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Sleepy doctors are a danger on the road

Long hospital shifts can lead to car crashes, study finds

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They're in training to save lives, but medical interns sometimes threaten them: Lack of sleep from very long hospital shifts can make young doctors behind the wheel as dangerous as drunks, researchers found.

Doctors in training were more than twice as likely to get in a car crash while driving home after working 24 hours or longer, compared with when they worked shorter shifts, according to a study by Harvard Medical School researchers.

The study also found that after extended shifts young doctors were about six times more likely to report a near-miss accident and that they sometimes fell asleep driving.

"A lot of the lay public doesn't realize that twice a week most young doctors in this country are forced by hospitals to work these marathon shifts of 30 hours in a row," said senior researcher Dr. Charles A. Czeisler, professor of sleep medicine at Harvard Medical School and head of sleep medicine at Brigham and Women's Hospital in Boston.

"If they're going to require these trainees to work such long hours, they should at least provide them with transportation home."

The study, reported in today's New England Journal of Medicine, was done by some of the same Harvard Medical School researchers who just last fall reported that sleep-deprived doctors made one-third more medical errors during their many long shifts, compared with shorter ones.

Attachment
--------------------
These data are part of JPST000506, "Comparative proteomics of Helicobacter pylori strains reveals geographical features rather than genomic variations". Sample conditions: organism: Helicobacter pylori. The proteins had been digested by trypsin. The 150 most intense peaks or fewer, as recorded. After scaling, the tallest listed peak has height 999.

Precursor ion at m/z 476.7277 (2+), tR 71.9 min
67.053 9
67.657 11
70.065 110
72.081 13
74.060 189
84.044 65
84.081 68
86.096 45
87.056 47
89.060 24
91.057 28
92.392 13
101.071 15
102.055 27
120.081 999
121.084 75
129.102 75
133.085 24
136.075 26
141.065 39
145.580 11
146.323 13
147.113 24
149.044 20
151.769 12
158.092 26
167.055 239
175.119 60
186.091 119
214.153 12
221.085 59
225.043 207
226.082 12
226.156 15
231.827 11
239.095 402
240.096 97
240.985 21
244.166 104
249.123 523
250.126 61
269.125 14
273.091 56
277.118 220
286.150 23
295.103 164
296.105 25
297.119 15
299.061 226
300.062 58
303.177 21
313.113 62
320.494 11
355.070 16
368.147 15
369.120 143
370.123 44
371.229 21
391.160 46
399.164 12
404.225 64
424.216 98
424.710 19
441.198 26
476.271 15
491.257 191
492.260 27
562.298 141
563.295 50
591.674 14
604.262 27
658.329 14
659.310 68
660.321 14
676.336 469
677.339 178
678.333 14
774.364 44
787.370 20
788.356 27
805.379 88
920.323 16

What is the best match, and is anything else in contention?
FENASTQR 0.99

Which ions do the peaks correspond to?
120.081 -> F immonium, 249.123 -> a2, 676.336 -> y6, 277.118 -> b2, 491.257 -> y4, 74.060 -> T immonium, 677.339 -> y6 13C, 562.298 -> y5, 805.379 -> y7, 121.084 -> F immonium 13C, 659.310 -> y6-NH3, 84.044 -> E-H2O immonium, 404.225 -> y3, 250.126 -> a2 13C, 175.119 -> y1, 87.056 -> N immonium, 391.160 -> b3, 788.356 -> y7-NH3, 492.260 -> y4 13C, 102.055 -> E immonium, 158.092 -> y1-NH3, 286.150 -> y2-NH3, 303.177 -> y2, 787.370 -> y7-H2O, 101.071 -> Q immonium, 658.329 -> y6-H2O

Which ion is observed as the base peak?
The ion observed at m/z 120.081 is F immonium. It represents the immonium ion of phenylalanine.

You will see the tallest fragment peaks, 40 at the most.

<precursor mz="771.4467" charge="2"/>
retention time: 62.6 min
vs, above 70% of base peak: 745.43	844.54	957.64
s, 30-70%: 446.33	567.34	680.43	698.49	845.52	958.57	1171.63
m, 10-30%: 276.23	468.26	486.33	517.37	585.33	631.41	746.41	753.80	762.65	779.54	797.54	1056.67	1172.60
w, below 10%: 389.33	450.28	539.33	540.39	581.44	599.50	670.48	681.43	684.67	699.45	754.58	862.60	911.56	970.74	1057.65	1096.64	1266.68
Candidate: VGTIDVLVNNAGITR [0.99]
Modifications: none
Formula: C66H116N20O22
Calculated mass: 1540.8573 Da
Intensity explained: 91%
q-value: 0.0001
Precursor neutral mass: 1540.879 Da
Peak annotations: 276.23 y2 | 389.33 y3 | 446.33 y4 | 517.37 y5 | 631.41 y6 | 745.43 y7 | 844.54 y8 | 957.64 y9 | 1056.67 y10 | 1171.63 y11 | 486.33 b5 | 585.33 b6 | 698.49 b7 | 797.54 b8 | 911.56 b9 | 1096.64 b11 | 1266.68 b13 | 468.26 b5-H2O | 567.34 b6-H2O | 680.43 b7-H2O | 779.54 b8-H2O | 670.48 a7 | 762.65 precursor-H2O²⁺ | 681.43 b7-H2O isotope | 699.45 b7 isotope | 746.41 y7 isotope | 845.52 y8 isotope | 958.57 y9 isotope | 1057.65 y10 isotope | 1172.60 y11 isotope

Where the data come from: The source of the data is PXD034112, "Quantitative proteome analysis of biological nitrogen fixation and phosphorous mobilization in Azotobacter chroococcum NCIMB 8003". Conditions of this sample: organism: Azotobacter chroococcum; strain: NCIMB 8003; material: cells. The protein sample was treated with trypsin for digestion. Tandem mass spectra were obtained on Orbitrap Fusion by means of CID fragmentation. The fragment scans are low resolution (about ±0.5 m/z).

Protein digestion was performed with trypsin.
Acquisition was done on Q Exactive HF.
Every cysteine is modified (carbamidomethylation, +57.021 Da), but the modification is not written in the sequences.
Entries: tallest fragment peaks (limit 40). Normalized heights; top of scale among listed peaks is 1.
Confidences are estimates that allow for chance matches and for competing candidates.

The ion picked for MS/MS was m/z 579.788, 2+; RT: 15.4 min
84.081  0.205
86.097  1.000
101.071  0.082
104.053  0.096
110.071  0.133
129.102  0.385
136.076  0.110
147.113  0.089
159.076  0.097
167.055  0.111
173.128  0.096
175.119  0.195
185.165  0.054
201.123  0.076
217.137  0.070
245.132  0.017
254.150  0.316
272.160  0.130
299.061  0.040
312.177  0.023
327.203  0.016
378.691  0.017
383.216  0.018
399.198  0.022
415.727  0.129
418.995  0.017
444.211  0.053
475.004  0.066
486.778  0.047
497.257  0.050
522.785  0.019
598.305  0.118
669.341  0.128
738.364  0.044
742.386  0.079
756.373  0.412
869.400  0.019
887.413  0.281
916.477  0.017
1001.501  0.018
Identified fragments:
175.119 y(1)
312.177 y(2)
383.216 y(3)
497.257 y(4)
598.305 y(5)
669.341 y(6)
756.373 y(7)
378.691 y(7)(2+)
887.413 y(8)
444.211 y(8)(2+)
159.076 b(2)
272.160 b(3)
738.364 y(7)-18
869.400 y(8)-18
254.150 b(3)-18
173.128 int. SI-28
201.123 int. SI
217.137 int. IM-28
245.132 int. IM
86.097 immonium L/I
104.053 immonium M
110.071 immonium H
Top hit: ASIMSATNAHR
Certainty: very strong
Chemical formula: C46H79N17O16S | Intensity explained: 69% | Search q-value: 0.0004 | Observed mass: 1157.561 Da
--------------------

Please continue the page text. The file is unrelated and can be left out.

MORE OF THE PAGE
The new study found that more than two-thirds of the drowsy doctors drove home from work.

The data, including police accident reports, showed that each extended work shift per month increased chances of a car crash by 16 percent while commuting home and raised the risk of any crash by 9 percent.

The researchers found the doctors worked on-call shifts averaging 32 hours in which they were lucky to grab a few hours' sleep, and about half worked from 81 to 140 hours per week.

An accompanying editorial by traffic safety consultant C. Dennis Wylie of Santa Barbara, Calif., noted the increased accident risk for interns after an extended work shift roughly corresponds to the impairment of a driver with a blood alcohol level of 0.06 to 0.09 percent. The legal limit is 0.08 for drivers in most states.

In July 2003, just after this study concluded, the Accreditation Council for Graduate Medical Education set standards limiting interns' duty hours.

They now are limited to 80 hours per week and no more than three on-call shifts a week, both averaged over four weeks. Interns can work up to 24 straight hours, plus up to six additional hours for educational activities, and must get one day off per week on average.

"Residents are doing more work in less time with less help," said Dr. David Leach, the council's executive director. "We are absolutely convinced we moved in the right direction, and the study validates that, but we still don't think we've got it absolutely right."

Leach said hospitals have been shifting more patient care to newly hired physician assistants and nurse practitioners.

Czeisler said there's been some improvement, but the biggest danger — marathon shifts — hasn't been addressed.

"This is a group of individuals that are dedicating their lives to public health, and unfortunately, as a result of the schedules they're forced to keep, they become a public health threat when they hit the road," said Darrel Drobnich, spokesman for the National Sleep Foundation. "The policy of long schedules needs to be reconsidered."

He said the dangers of drowsy driving led New Jersey — the first state to introduce roadside bumpy strips to jar dozing drivers — to make driving while fatigued a crime in fatal crashes. New York, Massachusetts, Maryland and Michigan have similar laws pending.

Drobnich said federal data indicate fatigue-related crashes cause 71,000 injuries and 1,550 deaths each year. Surveys by his group consistently find half of Americans have driven drowsy and one in five have fallen asleep at the wheel at least once in the prior year.